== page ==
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Dostoyevsky - Crime and punishment



Type of Spiritual Experience


A description of the experience

Wikipedia - Crime and Punishment  - Fyodor Dostoevsky

Raskolnikov, a mentally unstable drop-out student, lives in a tiny, rented room in Saint Petersburg. He refuses all help, even from his friend Razumikhin, and devises a plan to murder and to rob an unpleasant elderly pawn-broker and money-lender, Alyona Ivanovna. His motivation, whether personal or ideological, remains at this point unclear. While still considering the plan, Raskolnikov makes the acquaintance of Semyon Zakharovich Marmeladov, a drunkard who has recently squandered his family's little wealth. He also receives a letter from his sister and mother, speaking of their coming visit to St. Petersberg, and his sister's sudden marriage plans which they will discuss with him shortly.

After much deliberation, Raskolnikov sneaks into Alyona Ivanovna's apartment where he murders her with an ax. However, he also kills her half-sister, Lizaveta, who happens to enter the scene of the crime. Shaken by his actions, Raskolnikov manages to only steal a handful of items and a small purse, leaving much of the pawn-broker's wealth untouched. Raskolnikov then flees the scene of the crime, and leaves miraculously unseen and undetected.

After the bungled murder, Raskolnikov falls into a feverish state and begins to worry obsessively over the murder. He hides the stolen items and purse under a rock, and tries desperately to clean his clothing of any blood or evidence. He passes out later that day, though not before calling briefly on his old friend Razumikhin. As the fever comes and goes in the following days, Raskolnikov behaves as though he wishes to betray himself. He shows strange reactions to whosoever mentions the murder of the pawn-broker, which is now known about and talked of in the city. In his delirium, Raskolnikov wanders Petersberg, drawing more and more attention to himself and his relation to the crime. In one of walks through the city, he sees his acquaintance Marmeladov being struck mortally by a carriage in the streets. Rushing to help him, Raskolnikov gives the remainder of his money to the man's family, which includes his teenage daughter, Sonia, who has been forced to become a prostitute to support her family.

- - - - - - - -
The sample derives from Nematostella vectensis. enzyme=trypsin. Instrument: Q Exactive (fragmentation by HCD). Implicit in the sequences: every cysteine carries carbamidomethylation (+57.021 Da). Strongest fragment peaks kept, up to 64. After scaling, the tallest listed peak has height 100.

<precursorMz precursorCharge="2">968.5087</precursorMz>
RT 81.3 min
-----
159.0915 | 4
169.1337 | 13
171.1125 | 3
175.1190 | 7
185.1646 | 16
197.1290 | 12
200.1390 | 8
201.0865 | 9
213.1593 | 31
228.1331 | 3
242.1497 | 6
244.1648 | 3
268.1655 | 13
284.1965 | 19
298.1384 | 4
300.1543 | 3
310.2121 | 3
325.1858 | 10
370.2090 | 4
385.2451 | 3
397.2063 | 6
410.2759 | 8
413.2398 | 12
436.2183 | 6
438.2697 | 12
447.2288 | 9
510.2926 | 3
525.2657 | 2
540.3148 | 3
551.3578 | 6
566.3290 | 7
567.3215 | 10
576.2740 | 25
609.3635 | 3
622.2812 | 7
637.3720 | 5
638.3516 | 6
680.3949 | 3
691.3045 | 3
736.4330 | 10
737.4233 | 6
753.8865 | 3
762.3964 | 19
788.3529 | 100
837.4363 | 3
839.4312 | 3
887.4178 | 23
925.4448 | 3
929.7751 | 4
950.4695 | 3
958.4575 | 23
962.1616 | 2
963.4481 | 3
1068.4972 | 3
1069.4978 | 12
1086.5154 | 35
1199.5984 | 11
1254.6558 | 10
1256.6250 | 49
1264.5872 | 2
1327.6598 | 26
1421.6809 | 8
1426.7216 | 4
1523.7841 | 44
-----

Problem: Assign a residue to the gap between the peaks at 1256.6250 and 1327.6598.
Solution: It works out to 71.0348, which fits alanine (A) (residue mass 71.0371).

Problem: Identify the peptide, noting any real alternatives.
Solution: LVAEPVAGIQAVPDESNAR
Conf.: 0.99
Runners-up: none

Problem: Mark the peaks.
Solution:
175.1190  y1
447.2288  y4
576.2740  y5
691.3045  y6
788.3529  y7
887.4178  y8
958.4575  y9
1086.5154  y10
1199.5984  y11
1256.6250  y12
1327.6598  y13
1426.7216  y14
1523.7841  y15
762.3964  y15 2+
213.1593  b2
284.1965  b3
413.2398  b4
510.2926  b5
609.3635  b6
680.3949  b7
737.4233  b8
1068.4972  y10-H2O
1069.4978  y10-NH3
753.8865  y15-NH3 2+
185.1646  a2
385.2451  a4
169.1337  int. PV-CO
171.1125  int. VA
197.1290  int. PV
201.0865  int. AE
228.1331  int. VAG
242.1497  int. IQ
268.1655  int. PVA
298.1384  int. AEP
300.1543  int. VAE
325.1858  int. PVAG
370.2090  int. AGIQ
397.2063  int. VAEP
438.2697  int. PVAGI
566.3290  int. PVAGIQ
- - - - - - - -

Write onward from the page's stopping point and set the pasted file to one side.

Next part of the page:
In the meantime, Raskolnikov's mother, Pulkheria Alexandrovna, and his sister, Avdotya Romanovna (or Dunya) have arrived in town. Avdotya has been working as a governess for the Svidrigailov family until this point, but was forced out of the position by the head of the family, Arkady Ivanovich Svidrigaïlov. Svidrigailov, a married man, was attracted to Avdotya's physical beauty and her stunning spiritual qualities, and offered her riches and elopement. Avdotya, having none of this, fled the family and lost her source of income, only to meet Pyotr Petrovich Luzhin, a man of modest income and rank. Luzhin proposes to marry Avdotya, thereby securing her and her mother's financial safety, provided she accept him quickly and without question. It is for these very reasons that the two of them come to St. Petersberg, both to meet Luzhin there and to attain Raskolnikov's approval. Luzhin, however, calls on Raskolnikov while he is in a delirious state and presents himself as a foolish, self-righteous and presuming man. Raskolnikov dismisses him immediately as a potential husband for his sister, and realizes that she would only marry to save her family.